While there are still routine things to look for when stress testing in today’s world, there are also some new areas to address. To help you with this, we provide you with our six stress- testing tips for the pandemic.
- Sensitivity Testing. The pandemic is an example of the need to do sensitivity testing as well as scenario testing. For instance, can my portfolio withstand an event that is one, two or three standard deviations (that the far outer edges of normal might be), regardless of where the pressure comes from? Consider sensitivity back-testing to document how specific actions, by your institution and the government, remediated events.
- NAICS. Conventional stress testing of loan types may be useful, but does it capture the difference between essential and nonessential businesses? You may find it more valuable to test by NAICS (North American Industry Classification System). That is, specifically testing for hotels, restaurants, bars, gaming, etc. rather than CRE or C&I. Understanding which industry segments have been more affected than others is critical to ensuring that your detailed bottom-up stress tests reflect your local issues.
- Supply Chain Relationships. Remember to look at your supply chain relationships, especially in Agriculture and C&I. Just-in-time supply chain businesses are hit hard, and some continue to struggle as different parts of the economy move forward. As the economy returns to “normal” in some vertical markets, others remain stressed. Continued disruptions in the supply chain are likely to happen.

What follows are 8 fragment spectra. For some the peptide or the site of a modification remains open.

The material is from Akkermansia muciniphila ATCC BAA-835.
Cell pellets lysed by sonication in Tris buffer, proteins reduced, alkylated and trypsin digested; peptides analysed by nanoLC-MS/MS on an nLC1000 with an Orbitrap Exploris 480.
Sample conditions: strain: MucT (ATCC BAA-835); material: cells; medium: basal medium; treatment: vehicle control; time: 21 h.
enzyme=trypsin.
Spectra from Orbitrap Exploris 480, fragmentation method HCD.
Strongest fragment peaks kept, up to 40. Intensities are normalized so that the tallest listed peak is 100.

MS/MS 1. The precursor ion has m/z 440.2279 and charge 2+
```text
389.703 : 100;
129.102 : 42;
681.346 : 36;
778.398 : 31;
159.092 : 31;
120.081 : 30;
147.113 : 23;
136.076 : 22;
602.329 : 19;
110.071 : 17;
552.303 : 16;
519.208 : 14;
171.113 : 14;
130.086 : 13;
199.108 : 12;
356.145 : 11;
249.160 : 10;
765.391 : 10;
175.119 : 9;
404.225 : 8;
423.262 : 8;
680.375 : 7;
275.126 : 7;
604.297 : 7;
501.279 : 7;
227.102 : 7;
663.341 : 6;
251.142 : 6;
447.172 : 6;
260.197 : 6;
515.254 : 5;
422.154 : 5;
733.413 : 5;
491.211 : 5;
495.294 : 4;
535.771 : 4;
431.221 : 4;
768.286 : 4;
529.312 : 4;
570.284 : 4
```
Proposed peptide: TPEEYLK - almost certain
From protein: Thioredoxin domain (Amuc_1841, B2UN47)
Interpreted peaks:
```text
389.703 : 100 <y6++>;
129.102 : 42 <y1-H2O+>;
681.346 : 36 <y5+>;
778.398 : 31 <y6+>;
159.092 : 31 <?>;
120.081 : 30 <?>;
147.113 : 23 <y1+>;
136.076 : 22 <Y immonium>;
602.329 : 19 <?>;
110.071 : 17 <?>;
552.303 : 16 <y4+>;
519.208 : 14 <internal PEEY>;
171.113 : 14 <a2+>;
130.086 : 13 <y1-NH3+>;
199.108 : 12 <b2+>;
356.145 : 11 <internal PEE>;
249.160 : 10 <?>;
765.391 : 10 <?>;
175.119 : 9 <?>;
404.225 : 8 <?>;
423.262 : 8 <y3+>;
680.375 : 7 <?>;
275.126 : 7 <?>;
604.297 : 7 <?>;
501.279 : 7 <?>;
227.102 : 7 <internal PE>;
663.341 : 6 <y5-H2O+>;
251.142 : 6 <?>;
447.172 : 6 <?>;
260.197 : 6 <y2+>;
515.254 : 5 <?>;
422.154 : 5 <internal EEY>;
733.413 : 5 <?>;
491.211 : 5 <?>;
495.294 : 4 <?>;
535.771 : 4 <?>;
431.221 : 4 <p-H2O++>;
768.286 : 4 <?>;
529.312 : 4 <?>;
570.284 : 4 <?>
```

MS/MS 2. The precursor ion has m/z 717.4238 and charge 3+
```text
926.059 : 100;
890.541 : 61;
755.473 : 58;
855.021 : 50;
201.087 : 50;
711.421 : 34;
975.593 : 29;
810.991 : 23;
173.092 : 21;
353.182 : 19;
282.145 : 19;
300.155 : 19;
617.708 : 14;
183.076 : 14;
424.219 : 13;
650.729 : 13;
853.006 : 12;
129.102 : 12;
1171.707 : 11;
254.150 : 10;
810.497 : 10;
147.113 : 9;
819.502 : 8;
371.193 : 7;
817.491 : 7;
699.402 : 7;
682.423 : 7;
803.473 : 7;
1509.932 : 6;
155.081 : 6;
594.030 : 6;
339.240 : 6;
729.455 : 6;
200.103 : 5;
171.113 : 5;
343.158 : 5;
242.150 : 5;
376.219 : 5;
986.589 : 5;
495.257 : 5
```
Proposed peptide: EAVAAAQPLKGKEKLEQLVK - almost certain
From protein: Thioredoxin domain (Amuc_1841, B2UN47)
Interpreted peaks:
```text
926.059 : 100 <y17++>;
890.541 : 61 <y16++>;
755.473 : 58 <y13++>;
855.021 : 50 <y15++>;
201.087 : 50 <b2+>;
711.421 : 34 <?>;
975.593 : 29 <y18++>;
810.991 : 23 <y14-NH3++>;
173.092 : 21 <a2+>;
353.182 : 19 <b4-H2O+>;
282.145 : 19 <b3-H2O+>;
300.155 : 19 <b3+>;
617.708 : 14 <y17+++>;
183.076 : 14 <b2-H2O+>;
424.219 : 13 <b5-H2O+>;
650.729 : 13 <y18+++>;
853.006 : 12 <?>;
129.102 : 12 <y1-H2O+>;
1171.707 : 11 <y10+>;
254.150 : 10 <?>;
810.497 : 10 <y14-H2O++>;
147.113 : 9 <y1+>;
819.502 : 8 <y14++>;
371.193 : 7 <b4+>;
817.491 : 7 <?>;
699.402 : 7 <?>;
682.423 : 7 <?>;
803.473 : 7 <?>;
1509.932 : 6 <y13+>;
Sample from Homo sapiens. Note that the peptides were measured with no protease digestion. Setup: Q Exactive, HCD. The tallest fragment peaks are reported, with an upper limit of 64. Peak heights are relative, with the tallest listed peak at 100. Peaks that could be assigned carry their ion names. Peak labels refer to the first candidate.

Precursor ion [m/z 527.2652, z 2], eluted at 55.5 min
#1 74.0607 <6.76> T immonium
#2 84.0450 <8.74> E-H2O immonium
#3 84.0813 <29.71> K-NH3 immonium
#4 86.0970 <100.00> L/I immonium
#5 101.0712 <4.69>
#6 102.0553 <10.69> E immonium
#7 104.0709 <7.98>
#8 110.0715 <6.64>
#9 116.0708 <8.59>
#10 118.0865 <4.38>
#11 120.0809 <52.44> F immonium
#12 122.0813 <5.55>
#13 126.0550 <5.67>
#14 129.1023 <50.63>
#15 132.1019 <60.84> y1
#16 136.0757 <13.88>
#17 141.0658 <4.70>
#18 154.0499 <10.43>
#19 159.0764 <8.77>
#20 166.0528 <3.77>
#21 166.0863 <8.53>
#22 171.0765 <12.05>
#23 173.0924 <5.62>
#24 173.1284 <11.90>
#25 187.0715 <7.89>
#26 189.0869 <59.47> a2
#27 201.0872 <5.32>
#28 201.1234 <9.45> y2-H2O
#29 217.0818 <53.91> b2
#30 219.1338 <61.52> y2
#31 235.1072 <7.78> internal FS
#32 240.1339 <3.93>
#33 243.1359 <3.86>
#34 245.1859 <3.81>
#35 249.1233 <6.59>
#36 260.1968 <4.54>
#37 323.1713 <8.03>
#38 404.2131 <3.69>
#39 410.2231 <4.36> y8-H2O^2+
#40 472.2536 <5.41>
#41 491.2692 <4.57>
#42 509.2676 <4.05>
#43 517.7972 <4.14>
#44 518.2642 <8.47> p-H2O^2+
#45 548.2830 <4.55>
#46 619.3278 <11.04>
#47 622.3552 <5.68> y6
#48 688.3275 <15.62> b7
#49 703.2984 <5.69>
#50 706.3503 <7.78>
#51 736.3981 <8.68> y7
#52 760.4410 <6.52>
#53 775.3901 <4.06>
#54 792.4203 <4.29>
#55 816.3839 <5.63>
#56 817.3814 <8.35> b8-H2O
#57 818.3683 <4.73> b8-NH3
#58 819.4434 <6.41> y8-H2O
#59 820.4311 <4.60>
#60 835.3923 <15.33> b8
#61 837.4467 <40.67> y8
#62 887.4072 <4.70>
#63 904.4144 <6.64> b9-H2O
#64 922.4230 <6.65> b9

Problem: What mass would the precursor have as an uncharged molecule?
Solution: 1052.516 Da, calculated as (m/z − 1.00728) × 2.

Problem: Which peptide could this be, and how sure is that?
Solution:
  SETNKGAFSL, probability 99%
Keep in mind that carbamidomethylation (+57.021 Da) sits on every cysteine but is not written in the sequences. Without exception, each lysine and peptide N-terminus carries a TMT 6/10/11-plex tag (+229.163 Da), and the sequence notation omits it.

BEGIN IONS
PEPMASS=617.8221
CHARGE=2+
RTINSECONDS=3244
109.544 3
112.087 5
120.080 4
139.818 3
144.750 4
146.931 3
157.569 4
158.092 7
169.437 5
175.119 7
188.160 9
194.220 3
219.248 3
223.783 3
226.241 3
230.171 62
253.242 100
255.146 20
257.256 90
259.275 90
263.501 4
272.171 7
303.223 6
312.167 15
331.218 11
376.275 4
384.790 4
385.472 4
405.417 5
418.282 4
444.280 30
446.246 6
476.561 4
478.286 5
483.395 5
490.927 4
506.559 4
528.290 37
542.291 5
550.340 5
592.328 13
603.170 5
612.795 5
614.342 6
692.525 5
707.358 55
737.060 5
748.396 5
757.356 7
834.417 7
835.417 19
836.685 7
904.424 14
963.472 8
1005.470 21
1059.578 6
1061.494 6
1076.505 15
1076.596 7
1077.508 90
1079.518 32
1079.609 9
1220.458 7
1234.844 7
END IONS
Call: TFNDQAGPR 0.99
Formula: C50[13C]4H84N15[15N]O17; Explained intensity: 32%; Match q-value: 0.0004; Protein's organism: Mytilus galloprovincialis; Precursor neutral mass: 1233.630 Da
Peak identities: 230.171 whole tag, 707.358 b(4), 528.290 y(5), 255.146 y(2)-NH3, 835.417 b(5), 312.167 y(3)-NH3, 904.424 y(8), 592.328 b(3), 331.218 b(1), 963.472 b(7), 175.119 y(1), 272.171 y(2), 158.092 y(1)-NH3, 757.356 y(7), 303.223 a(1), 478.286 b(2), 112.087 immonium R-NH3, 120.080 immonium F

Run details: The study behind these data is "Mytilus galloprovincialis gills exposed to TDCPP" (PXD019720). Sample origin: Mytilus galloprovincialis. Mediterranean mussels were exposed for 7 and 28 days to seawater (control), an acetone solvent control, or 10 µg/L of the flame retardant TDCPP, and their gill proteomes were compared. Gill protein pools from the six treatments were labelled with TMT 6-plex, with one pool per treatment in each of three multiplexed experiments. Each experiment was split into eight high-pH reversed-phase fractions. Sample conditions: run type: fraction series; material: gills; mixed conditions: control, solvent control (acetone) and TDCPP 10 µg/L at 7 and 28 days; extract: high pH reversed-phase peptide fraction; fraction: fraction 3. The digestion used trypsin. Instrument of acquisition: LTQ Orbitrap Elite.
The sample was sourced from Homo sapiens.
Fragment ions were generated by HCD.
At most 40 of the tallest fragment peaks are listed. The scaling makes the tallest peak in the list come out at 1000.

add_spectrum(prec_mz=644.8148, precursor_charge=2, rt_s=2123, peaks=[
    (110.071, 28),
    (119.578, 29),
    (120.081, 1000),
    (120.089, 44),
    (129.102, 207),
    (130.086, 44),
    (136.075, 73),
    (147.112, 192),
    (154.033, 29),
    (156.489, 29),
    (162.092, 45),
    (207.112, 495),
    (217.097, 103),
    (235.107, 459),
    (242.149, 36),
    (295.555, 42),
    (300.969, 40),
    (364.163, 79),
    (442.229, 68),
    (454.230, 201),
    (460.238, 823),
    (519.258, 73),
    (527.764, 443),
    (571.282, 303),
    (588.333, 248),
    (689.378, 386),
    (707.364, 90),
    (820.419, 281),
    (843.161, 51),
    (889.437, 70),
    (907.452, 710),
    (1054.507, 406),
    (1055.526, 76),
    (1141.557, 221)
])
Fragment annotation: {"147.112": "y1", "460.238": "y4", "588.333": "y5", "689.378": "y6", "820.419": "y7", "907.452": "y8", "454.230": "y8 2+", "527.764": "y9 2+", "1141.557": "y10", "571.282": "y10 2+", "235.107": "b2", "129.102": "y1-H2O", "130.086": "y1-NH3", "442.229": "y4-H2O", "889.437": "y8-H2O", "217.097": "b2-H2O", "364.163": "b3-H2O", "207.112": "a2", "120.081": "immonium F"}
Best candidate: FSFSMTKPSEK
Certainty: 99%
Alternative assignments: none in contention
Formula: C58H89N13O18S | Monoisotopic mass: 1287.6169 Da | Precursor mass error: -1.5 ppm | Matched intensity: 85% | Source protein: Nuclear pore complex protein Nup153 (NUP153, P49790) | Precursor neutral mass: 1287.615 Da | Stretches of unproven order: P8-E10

- Dig Deeper. After looking at the direct impact from supply chain relationships, dig a little deeper. How many of your landlords have received requests for rent reductions, less space or lease non-renewal notices? On the other hand, how many of your small businesses have retooled and opened new lines of business that create opportunities with new verticals or suppliers?
- Loan Structures. Finally, pay attention to loan structures. Balloons that are coming due have a greater chance of becoming a Troubled Debt Restructure with charge-offs. Borrowers may not be able to qualify for refinancing due to lost revenue to cover debt service or falling values because of CRE demand shifting as a result of work-from-home practices.
- Liquidity. In addition to credit, don’t forget liquidity. Depositor balances are moving in ways that you may not expect, depending on your local economy. Many businesses that have reopened are finding expenses higher than expected, due to cleaning and extra protective equipment for staff combined with lower revenues due to physical distancing. Don’t forget government sector balances as taxable activities have been reduced, and new taxes are being considered. Think about how these may affect customer behavior.
Bankers entered the pandemic with greater capital than the last recession. Further, individuals and businesses have received significant government assistance, and most have had time to adjust. With adequate stress testing, you can be prepared to understand where potential risks may be in your portfolio and how these impact liquidity and capital.
For additional information or to continue this discussion, please contact Matt Helsing.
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